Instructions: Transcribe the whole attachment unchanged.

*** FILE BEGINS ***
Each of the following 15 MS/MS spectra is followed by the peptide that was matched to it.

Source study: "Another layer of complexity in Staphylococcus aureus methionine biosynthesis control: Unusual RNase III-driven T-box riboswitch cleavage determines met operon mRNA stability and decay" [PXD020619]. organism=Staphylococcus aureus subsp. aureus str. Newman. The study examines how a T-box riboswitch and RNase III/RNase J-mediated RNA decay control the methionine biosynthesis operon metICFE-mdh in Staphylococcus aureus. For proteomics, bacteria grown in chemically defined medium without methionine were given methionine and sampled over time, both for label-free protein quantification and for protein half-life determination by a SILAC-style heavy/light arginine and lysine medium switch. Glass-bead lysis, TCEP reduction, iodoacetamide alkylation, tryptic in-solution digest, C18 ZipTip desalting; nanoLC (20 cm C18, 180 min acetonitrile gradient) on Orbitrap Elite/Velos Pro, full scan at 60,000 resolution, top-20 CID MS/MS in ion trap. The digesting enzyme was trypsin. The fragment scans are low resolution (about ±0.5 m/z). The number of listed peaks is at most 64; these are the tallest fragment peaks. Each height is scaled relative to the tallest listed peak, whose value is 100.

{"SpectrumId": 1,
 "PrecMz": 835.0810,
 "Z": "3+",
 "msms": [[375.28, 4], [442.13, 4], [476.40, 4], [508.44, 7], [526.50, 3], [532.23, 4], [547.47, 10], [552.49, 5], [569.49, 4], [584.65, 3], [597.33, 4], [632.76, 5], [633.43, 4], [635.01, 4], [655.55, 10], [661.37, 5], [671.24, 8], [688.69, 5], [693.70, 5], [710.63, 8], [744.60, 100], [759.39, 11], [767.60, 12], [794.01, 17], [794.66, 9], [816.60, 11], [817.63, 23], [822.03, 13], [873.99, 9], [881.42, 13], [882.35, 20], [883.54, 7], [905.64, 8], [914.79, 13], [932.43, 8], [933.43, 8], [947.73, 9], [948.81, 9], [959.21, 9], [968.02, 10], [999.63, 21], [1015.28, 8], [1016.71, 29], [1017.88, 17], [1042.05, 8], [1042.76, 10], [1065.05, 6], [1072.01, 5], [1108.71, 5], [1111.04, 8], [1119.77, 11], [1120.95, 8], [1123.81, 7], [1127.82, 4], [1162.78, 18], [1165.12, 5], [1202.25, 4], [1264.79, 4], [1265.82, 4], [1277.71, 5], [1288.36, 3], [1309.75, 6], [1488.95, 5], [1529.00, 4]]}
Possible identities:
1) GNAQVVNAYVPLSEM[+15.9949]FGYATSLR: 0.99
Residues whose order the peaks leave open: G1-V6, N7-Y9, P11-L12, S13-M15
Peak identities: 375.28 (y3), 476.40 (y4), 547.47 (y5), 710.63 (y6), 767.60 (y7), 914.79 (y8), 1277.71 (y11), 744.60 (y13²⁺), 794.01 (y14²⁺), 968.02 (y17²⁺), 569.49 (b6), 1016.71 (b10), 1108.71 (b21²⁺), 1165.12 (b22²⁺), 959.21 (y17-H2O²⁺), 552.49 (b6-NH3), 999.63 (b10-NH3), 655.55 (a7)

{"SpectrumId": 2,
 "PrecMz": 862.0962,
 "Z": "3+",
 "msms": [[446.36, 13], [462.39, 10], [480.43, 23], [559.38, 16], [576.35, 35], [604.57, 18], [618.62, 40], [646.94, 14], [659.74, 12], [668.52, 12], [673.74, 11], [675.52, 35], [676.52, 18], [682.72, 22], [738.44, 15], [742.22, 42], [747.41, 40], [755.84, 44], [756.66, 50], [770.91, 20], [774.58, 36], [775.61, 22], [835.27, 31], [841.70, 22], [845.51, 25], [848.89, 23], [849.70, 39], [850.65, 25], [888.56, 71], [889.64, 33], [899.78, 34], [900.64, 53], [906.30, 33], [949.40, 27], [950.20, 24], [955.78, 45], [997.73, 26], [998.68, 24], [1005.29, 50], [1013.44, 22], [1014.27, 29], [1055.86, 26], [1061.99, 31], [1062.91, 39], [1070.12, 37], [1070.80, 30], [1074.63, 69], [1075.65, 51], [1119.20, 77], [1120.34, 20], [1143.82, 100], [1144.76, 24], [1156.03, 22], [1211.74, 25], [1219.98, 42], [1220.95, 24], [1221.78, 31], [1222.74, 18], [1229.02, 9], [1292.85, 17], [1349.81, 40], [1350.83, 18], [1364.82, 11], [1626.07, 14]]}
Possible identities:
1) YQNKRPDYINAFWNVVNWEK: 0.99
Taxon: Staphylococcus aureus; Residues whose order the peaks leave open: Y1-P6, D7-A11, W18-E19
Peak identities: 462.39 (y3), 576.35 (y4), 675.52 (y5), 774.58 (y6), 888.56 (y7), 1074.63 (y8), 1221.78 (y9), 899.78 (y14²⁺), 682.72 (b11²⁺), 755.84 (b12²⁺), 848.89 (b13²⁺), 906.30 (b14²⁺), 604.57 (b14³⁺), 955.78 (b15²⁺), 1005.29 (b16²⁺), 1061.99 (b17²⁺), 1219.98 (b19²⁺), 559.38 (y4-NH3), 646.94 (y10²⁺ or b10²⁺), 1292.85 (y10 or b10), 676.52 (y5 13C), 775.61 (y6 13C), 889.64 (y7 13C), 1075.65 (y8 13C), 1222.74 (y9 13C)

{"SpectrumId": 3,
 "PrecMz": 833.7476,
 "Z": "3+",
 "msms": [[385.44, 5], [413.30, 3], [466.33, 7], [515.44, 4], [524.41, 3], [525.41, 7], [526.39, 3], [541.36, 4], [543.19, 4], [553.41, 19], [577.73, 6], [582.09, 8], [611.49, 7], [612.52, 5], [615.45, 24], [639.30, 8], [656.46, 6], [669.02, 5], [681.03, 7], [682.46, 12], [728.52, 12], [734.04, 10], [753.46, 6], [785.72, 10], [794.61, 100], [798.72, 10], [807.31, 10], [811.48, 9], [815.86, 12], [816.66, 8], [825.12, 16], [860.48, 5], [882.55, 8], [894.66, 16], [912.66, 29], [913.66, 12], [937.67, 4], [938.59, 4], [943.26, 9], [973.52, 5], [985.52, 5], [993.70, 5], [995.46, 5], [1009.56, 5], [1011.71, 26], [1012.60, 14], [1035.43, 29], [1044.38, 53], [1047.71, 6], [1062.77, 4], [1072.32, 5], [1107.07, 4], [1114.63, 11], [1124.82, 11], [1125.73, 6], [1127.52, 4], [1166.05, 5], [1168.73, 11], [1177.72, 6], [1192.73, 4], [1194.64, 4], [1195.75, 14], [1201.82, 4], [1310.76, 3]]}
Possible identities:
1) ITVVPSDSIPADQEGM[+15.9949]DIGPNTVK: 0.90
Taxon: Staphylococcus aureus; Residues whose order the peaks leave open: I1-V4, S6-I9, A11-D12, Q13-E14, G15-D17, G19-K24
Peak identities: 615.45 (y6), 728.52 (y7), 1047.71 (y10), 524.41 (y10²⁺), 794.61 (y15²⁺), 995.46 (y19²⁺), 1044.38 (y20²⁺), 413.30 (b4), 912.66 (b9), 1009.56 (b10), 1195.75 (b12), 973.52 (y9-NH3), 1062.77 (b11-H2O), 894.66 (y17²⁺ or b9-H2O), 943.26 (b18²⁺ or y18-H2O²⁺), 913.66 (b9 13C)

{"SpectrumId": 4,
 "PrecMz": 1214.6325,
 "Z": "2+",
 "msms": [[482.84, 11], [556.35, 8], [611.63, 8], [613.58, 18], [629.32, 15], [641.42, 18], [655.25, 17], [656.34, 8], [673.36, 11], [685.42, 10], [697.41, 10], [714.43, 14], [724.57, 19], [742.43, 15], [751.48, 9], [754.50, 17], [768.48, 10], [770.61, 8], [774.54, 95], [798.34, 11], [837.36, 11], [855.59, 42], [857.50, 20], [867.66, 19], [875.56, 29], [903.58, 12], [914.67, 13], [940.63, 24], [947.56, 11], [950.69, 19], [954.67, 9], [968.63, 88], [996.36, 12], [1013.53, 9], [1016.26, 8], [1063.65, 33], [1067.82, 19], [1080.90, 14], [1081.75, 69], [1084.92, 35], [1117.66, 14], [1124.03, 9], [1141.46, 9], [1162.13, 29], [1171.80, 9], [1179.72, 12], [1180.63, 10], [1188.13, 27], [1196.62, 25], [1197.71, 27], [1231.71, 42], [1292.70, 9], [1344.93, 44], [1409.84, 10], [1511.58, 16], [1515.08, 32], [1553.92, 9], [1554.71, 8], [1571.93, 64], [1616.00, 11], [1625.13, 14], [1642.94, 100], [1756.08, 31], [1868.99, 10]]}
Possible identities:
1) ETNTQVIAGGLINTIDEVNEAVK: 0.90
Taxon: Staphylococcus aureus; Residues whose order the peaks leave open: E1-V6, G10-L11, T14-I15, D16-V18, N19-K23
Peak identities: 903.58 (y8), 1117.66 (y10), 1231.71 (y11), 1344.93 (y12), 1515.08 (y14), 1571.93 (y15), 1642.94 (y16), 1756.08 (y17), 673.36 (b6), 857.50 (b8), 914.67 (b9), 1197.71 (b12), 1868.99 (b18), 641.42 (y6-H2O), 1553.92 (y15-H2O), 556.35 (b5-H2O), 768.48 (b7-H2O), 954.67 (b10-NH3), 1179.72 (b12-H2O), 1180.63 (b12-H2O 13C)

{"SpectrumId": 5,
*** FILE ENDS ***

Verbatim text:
Each of the following 15 MS/MS spectra is followed by the peptide that was matched to it.

Source study: "Another layer of complexity in Staphylococcus aureus methionine biosynthesis control: Unusual RNase III-driven T-box riboswitch cleavage determines met operon mRNA stability and decay" [PXD020619]. organism=Staphylococcus aureus subsp. aureus str. Newman. The study examines how a T-box riboswitch and RNase III/RNase J-mediated RNA decay control the methionine biosynthesis operon metICFE-mdh in Staphylococcus aureus. For proteomics, bacteria grown in chemically defined medium without methionine were given methionine and sampled over time, both for label-free protein quantification and for protein half-life determination by a SILAC-style heavy/light arginine and lysine medium switch. Glass-bead lysis, TCEP reduction, iodoacetamide alkylation, tryptic in-solution digest, C18 ZipTip desalting; nanoLC (20 cm C18, 180 min acetonitrile gradient) on Orbitrap Elite/Velos Pro, full scan at 60,000 resolution, top-20 CID MS/MS in ion trap. The digesting enzyme was trypsin. The fragment scans are low resolution (about ±0.5 m/z). The number of listed peaks is at most 64; these are the tallest fragment peaks. Each height is scaled relative to the tallest listed peak, whose value is 100.

{"SpectrumId": 1,
 "PrecMz": 835.0810,
 "Z": "3+",
 "msms": [[375.28, 4], [442.13, 4], [476.40, 4], [508.44, 7], [526.50, 3], [532.23, 4], [547.47, 10], [552.49, 5], [569.49, 4], [584.65, 3], [597.33, 4], [632.76, 5], [633.43, 4], [635.01, 4], [655.55, 10], [661.37, 5], [671.24, 8], [688.69, 5], [693.70, 5], [710.63, 8], [744.60, 100], [759.39, 11], [767.60, 12], [794.01, 17], [794.66, 9], [816.60, 11], [817.63, 23], [822.03, 13], [873.99, 9], [881.42, 13], [882.35, 20], [883.54, 7], [905.64, 8], [914.79, 13], [932.43, 8], [933.43, 8], [947.73, 9], [948.81, 9], [959.21, 9], [968.02, 10], [999.63, 21], [1015.28, 8], [1016.71, 29], [1017.88, 17], [1042.05, 8], [1042.76, 10], [1065.05, 6], [1072.01, 5], [1108.71, 5], [1111.04, 8], [1119.77, 11], [1120.95, 8], [1123.81, 7], [1127.82, 4], [1162.78, 18], [1165.12, 5], [1202.25, 4], [1264.79, 4], [1265.82, 4], [1277.71, 5], [1288.36, 3], [1309.75, 6], [1488.95, 5], [1529.00, 4]]}
Possible identities:
1) GNAQVVNAYVPLSEM[+15.9949]FGYATSLR: 0.99
Residues whose order the peaks leave open: G1-V6, N7-Y9, P11-L12, S13-M15
Peak identities: 375.28 (y3), 476.40 (y4), 547.47 (y5), 710.63 (y6), 767.60 (y7), 914.79 (y8), 1277.71 (y11), 744.60 (y13²⁺), 794.01 (y14²⁺), 968.02 (y17²⁺), 569.49 (b6), 1016.71 (b10), 1108.71 (b21²⁺), 1165.12 (b22²⁺), 959.21 (y17-H2O²⁺), 552.49 (b6-NH3), 999.63 (b10-NH3), 655.55 (a7)

{"SpectrumId": 2,
 "PrecMz": 862.0962,
 "Z": "3+",
 "msms": [[446.36, 13], [462.39, 10], [480.43, 23], [559.38, 16], [576.35, 35], [604.57, 18], [618.62, 40], [646.94, 14], [659.74, 12], [668.52, 12], [673.74, 11], [675.52, 35], [676.52, 18], [682.72, 22], [738.44, 15], [742.22, 42], [747.41, 40], [755.84, 44], [756.66, 50], [770.91, 20], [774.58, 36], [775.61, 22], [835.27, 31], [841.70, 22], [845.51, 25], [848.89, 23], [849.70, 39], [850.65, 25], [888.56, 71], [889.64, 33], [899.78, 34], [900.64, 53], [906.30, 33], [949.40, 27], [950.20, 24], [955.78, 45], [997.73, 26], [998.68, 24], [1005.29, 50], [1013.44, 22], [1014.27, 29], [1055.86, 26], [1061.99, 31], [1062.91, 39], [1070.12, 37], [1070.80, 30], [1074.63, 69], [1075.65, 51], [1119.20, 77], [1120.34, 20], [1143.82, 100], [1144.76, 24], [1156.03, 22], [1211.74, 25], [1219.98, 42], [1220.95, 24], [1221.78, 31], [1222.74, 18], [1229.02, 9], [1292.85, 17], [1349.81, 40], [1350.83, 18], [1364.82, 11], [1626.07, 14]]}
Possible identities:
1) YQNKRPDYINAFWNVVNWEK: 0.99
Taxon: Staphylococcus aureus; Residues whose order the peaks leave open: Y1-P6, D7-A11, W18-E19
Peak identities: 462.39 (y3), 576.35 (y4), 675.52 (y5), 774.58 (y6), 888.56 (y7), 1074.63 (y8), 1221.78 (y9), 899.78 (y14²⁺), 682.72 (b11²⁺), 755.84 (b12²⁺), 848.89 (b13²⁺), 906.30 (b14²⁺), 604.57 (b14³⁺), 955.78 (b15²⁺), 1005.29 (b16²⁺), 1061.99 (b17²⁺), 1219.98 (b19²⁺), 559.38 (y4-NH3), 646.94 (y10²⁺ or b10²⁺), 1292.85 (y10 or b10), 676.52 (y5 13C), 775.61 (y6 13C), 889.64 (y7 13C), 1075.65 (y8 13C), 1222.74 (y9 13C)

{"SpectrumId": 3,
 "PrecMz": 833.7476,
 "Z": "3+",
 "msms": [[385.44, 5], [413.30, 3], [466.33, 7], [515.44, 4], [524.41, 3], [525.41, 7], [526.39, 3], [541.36, 4], [543.19, 4], [553.41, 19], [577.73, 6], [582.09, 8], [611.49, 7], [612.52, 5], [615.45, 24], [639.30, 8], [656.46, 6], [669.02, 5], [681.03, 7], [682.46, 12], [728.52, 12], [734.04, 10], [753.46, 6], [785.72, 10], [794.61, 100], [798.72, 10], [807.31, 10], [811.48, 9], [815.86, 12], [816.66, 8], [825.12, 16], [860.48, 5], [882.55, 8], [894.66, 16], [912.66, 29], [913.66, 12], [937.67, 4], [938.59, 4], [943.26, 9], [973.52, 5], [985.52, 5], [993.70, 5], [995.46, 5], [1009.56, 5], [1011.71, 26], [1012.60, 14], [1035.43, 29], [1044.38, 53], [1047.71, 6], [1062.77, 4], [1072.32, 5], [1107.07, 4], [1114.63, 11], [1124.82, 11], [1125.73, 6], [1127.52, 4], [1166.05, 5], [1168.73, 11], [1177.72, 6], [1192.73, 4], [1194.64, 4], [1195.75, 14], [1201.82, 4], [1310.76, 3]]}
Possible identities:
1) ITVVPSDSIPADQEGM[+15.9949]DIGPNTVK: 0.90
Taxon: Staphylococcus aureus; Residues whose order the peaks leave open: I1-V4, S6-I9, A11-D12, Q13-E14, G15-D17, G19-K24
Peak identities: 615.45 (y6), 728.52 (y7), 1047.71 (y10), 524.41 (y10²⁺), 794.61 (y15²⁺), 995.46 (y19²⁺), 1044.38 (y20²⁺), 413.30 (b4), 912.66 (b9), 1009.56 (b10), 1195.75 (b12), 973.52 (y9-NH3), 1062.77 (b11-H2O), 894.66 (y17²⁺ or b9-H2O), 943.26 (b18²⁺ or y18-H2O²⁺), 913.66 (b9 13C)

{"SpectrumId": 4,
 "PrecMz": 1214.6325,
 "Z": "2+",
 "msms": [[482.84, 11], [556.35, 8], [611.63, 8], [613.58, 18], [629.32, 15], [641.42, 18], [655.25, 17], [656.34, 8], [673.36, 11], [685.42, 10], [697.41, 10], [714.43, 14], [724.57, 19], [742.43, 15], [751.48, 9], [754.50, 17], [768.48, 10], [770.61, 8], [774.54, 95], [798.34, 11], [837.36, 11], [855.59, 42], [857.50, 20], [867.66, 19], [875.56, 29], [903.58, 12], [914.67, 13], [940.63, 24], [947.56, 11], [950.69, 19], [954.67, 9], [968.63, 88], [996.36, 12], [1013.53, 9], [1016.26, 8], [1063.65, 33], [1067.82, 19], [1080.90, 14], [1081.75, 69], [1084.92, 35], [1117.66, 14], [1124.03, 9], [1141.46, 9], [1162.13, 29], [1171.80, 9], [1179.72, 12], [1180.63, 10], [1188.13, 27], [1196.62, 25], [1197.71, 27], [1231.71, 42], [1292.70, 9], [1344.93, 44], [1409.84, 10], [1511.58, 16], [1515.08, 32], [1553.92, 9], [1554.71, 8], [1571.93, 64], [1616.00, 11], [1625.13, 14], [1642.94, 100], [1756.08, 31], [1868.99, 10]]}
Possible identities:
1) ETNTQVIAGGLINTIDEVNEAVK: 0.90
Taxon: Staphylococcus aureus; Residues whose order the peaks leave open: E1-V6, G10-L11, T14-I15, D16-V18, N19-K23
Peak identities: 903.58 (y8), 1117.66 (y10), 1231.71 (y11), 1344.93 (y12), 1515.08 (y14), 1571.93 (y15), 1642.94 (y16), 1756.08 (y17), 673.36 (b6), 857.50 (b8), 914.67 (b9), 1197.71 (b12), 1868.99 (b18), 641.42 (y6-H2O), 1553.92 (y15-H2O), 556.35 (b5-H2O), 768.48 (b7-H2O), 954.67 (b10-NH3), 1179.72 (b12-H2O), 1180.63 (b12-H2O 13C)

{"SpectrumId": 5,